More of the Ecstasy & None Of The Agony

In Classical Music, Review on February 18, 2012 at 3:45 pm

Review – “Reflections On Debussy”
Kathryn Stott, Yan Pascal Tortelier, BBC Philharmonic
Bridgewater Hall (17 February 2012)

Part of the BBC Philharmonic’s Debussy season the programme of the concert was based on, according to the programme, around the concept of ‘orchestral fantasias’.

As well as Debussy’s Prélude à L’après d’un Faune and his Fantaisie featuring Kathryn Stott, the programme included Vaughan-Williams’ Fantasia on a Theme by Thomas Tallis and Scriabin’s Poem of Ecstasy.

But while the evening may have been based on orchestral fanastias, for me it was an evening full of wonderful sonorities and glorious playing by the BBC Philharmonic under their Conductor Emeritus, Yan Pascal Tortelier.

As I have mentioned before, I believe that the BBC Philharmonic are the finest BBC orchestra at the moment if not the finest orchestra in the UK. It is always a pleasure to travel to Manchester and on this occasion I was not completely disappointed.

The concert opened with Fantasia on a Theme by Thomas Tallis and Tortelier’s handling of the opening chord – like a breath of sound – was marvellous and immediately evoked – for me at least – the sense of mystery with which this piece is imbued. The smaller ensemble was placed in the circle above the orchestra enhanced the sonorities that Tortelier created during the piece and throughout the BBC Philharmonic and conductor demonstrated a masterful control of speed and dynamic range. So often I have heard this piece performed with cool indifference but for Yan Pascal and his players this was an English Renaissance psalm tune that inspired passion and fervour. It was simply beautiful.

The following two pieces were both by Debussy and – for different reasons – were not as compelling as either the opening piece of the Scriabin that followed them.

Kathyrn Stott is an amazing player. Intelligent, nimble and fleet with incredible technique it is a shame that – in my opinion – she was let down by the music itself. Debussy’s Fantaisie for piano and orchestra hints at so much and delivers very little. There are moments that hint at later Debussy and for me it seemed almost a testing ground for the orchestral palette of colours he was to master later in life. Indeed I did sit there – having read the programme – and wonder if Debussy had returned to it later in life how he may have changed it. But Ms Stott, the orchestra and Tortelier gave a convincing account and at times there were distinct echoes of Gershwin in the sharp handling of the orchestra textures.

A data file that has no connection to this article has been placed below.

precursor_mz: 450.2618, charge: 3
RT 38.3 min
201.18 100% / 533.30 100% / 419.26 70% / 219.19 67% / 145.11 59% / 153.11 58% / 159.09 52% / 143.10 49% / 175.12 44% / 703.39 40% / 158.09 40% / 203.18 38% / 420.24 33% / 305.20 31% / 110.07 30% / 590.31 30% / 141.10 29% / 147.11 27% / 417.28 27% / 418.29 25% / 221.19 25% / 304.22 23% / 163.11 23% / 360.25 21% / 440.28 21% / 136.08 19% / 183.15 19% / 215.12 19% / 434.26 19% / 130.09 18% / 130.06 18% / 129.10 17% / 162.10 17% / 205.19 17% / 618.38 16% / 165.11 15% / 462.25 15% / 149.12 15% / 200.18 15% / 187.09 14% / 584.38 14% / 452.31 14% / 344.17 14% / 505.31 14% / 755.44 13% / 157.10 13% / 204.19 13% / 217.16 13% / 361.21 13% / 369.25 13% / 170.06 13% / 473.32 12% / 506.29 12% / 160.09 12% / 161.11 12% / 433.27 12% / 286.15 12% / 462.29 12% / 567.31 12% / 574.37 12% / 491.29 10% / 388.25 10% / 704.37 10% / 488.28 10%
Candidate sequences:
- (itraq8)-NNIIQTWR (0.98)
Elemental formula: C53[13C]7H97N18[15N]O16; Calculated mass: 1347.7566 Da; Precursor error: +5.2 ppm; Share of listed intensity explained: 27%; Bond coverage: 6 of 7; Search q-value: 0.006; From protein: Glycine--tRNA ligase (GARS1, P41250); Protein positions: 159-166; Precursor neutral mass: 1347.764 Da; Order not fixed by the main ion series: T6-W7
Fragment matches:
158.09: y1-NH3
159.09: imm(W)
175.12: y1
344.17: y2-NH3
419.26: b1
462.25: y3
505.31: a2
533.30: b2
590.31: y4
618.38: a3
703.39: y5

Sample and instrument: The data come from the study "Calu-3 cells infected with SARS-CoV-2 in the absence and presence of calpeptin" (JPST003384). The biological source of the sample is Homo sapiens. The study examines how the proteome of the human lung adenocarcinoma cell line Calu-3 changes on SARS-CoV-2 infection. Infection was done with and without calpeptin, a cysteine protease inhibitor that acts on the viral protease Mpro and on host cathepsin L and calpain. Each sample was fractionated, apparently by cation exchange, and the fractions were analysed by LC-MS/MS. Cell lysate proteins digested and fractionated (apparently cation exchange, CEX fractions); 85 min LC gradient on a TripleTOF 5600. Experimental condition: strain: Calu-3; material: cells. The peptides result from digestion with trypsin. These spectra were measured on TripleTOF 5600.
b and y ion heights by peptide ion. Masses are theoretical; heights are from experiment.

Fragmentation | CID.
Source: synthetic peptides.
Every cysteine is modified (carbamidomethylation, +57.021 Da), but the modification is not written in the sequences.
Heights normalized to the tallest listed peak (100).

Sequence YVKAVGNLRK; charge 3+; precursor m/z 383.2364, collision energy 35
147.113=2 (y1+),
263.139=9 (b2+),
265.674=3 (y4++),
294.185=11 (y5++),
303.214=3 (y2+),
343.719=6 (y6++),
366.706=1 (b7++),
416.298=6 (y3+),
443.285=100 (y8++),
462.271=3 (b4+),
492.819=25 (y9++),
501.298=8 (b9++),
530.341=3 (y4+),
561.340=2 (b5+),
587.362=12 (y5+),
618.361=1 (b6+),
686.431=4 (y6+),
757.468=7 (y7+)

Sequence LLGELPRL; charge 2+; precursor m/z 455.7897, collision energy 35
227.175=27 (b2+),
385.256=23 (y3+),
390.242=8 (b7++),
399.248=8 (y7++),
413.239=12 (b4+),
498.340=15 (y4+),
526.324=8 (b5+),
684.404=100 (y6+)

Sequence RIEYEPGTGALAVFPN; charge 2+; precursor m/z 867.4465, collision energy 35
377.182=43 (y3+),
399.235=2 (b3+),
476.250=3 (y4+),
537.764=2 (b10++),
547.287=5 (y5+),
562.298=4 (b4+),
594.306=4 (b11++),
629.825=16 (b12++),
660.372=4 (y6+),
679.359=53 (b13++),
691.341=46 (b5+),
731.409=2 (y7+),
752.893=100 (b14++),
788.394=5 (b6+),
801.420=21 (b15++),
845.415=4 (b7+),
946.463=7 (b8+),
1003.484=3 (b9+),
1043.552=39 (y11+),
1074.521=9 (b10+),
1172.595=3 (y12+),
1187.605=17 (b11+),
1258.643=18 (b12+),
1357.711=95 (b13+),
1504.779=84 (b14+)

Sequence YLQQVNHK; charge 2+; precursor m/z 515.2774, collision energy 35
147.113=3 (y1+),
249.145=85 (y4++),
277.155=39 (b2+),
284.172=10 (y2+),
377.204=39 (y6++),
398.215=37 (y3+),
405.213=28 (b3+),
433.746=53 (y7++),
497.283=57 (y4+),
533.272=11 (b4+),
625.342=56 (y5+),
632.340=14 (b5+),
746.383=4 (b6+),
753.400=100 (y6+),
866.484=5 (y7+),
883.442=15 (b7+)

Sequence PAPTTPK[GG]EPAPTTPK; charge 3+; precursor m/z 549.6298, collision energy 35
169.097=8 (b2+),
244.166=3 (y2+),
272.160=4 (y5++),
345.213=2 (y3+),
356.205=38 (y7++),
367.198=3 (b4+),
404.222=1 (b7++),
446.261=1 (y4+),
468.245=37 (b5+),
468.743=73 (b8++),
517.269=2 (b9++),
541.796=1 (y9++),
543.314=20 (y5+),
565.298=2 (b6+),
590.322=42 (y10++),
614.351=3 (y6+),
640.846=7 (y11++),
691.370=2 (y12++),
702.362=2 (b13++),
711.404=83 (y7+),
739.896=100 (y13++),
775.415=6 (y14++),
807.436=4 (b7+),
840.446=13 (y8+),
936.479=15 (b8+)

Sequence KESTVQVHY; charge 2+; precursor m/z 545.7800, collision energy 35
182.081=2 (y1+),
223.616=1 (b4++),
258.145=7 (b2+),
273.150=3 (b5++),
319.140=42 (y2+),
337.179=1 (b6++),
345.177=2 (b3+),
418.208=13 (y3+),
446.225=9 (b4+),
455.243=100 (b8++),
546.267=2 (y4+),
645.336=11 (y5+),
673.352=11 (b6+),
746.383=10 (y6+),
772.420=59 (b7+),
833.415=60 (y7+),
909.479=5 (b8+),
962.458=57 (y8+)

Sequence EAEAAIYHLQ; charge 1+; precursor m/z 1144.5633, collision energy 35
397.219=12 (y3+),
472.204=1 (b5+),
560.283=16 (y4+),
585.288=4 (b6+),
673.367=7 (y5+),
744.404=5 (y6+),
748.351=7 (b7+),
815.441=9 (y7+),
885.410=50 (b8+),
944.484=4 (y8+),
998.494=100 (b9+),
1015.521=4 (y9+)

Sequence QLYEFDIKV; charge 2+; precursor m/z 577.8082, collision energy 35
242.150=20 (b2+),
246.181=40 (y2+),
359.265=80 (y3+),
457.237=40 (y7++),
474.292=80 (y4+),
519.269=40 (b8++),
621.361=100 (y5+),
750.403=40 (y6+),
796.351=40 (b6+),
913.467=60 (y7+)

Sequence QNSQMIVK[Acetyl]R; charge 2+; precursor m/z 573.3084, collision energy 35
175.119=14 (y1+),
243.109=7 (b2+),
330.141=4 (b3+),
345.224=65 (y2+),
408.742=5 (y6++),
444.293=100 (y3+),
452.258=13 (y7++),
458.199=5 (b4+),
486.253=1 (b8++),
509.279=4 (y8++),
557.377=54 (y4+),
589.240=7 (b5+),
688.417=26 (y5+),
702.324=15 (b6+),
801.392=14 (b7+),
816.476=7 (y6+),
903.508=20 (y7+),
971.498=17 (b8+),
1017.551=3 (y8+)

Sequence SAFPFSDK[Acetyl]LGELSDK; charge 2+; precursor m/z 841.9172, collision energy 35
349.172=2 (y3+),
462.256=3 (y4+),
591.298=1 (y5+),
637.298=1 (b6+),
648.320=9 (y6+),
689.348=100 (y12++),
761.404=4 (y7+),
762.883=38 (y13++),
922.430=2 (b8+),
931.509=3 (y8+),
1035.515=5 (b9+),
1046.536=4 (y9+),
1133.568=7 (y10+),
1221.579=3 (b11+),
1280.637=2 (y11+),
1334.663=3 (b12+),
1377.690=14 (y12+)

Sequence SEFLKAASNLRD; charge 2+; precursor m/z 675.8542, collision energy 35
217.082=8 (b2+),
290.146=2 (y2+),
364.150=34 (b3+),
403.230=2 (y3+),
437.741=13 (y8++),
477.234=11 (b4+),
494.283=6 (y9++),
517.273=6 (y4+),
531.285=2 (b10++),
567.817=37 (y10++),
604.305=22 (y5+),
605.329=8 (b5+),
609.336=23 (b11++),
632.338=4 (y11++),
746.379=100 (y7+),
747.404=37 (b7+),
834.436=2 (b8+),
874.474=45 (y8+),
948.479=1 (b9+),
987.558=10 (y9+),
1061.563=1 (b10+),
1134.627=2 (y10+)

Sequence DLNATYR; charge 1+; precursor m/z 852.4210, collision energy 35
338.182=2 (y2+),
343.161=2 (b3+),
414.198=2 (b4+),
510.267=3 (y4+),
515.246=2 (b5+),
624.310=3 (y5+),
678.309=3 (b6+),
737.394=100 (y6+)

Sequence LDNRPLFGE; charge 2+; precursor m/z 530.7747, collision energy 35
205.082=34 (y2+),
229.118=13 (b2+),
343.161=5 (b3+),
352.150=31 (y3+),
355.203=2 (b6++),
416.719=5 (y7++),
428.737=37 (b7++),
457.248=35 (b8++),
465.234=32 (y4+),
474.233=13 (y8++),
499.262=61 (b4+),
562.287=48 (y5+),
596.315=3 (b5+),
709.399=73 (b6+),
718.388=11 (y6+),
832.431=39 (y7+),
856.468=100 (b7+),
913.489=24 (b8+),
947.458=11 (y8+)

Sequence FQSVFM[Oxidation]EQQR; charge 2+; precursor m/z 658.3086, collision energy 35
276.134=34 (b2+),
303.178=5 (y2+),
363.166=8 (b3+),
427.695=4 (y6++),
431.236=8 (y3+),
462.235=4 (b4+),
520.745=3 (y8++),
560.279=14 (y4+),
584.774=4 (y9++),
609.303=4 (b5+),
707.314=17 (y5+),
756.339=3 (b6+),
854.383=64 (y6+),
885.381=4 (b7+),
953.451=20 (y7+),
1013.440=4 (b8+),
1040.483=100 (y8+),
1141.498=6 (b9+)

Tortelier’s interpretation of Prélude à L’après d’un Faune was, for me, a disappointing performance. The playing was exemplary, finely pointed with great attention to both detail and dynamics, but it lacked a sense of languor and sensuality. At slightly too fast a tempo, the luxuriant phrasing and delicate nuances in Debussy’s music weren’t given the opportunity to breathe sufficiently to create the heady atmosphere and reverie I associate with the piece. However I couldn’t fault the playing.

However all was forgotten with the BBC Philharmonic and Tortelier’s masterful performance of Scriabin’s unrealised fourth symphony, The Poem of Ecstasy. Listening to some audience members in the interval it was clear that this was not the piece that they had come to hear. Scriabin conjures up an interesting reaction even in the most die-hard classical music enthusiasts. His hard-to-understand-even-digest philosophical ideas often put people off from the start and many are put off by the perceived enormity and scale of his music.

I hope the electric performance of last night’s The Poem of Ecstasy will convert more than a few people in the audience or at least make them consider giving Alexander Scriabin another try.

The players and conductor dug deep to deliver a performance that had everything – sumptuous playing, fine attention to the smallest detail in Scriabin’s development of motifs, and the widest range of dynamic control that reminded me of their opening Mahler concert. And Tortelier’s handling of the orchestra, managing the swerving tempos and radical changes in mood and texture were highlighted by his control of the three momentary silences that punctuate the piece. As opposed to other performances and recordings of this work that I have heard, Tortelier’s brisk insistent tempo gave the entire performance a real sense of physicality, almost of desperation. And hats off to the exemplary playing of the brass section and, in particular, the trumpet playing of Section Principal Jamie Prophet.

So all in all another marvellous concert by the BBC Philharmonic. Superb playing under a great conductor.

I see Juanjo Mena is down to conduct the final two concerts in the “Reflections” series and look forward to returning to Manchester for more playing of the highest standard.


Let me know what you think ...

Fill in your details below or click an icon to log in: Logo

You are commenting using your account. Log Out /  Change )

Facebook photo

You are commenting using your Facebook account. Log Out /  Change )

Connecting to %s


Until I feared I would lose it, I never loved to read. One does not love breathing.

Good Music Speaks

A music blog written by Rich Brown

Kurt Nemes' Classical Music Almanac

(A love affair with music)

Gareth's Culture and Travel Blog

Sharing my cultural and travel experiences

The Oxford Culture Review

"I have nothing to say, and I am saying it" - John Cage

The Passacaglia Test

The provision and purview of classical music

Peter Hoesing

...a musicologist examining diverse artistic media in critical perspective


Oxford Brookes: Exploring Research Trends in Opera

%d bloggers like this: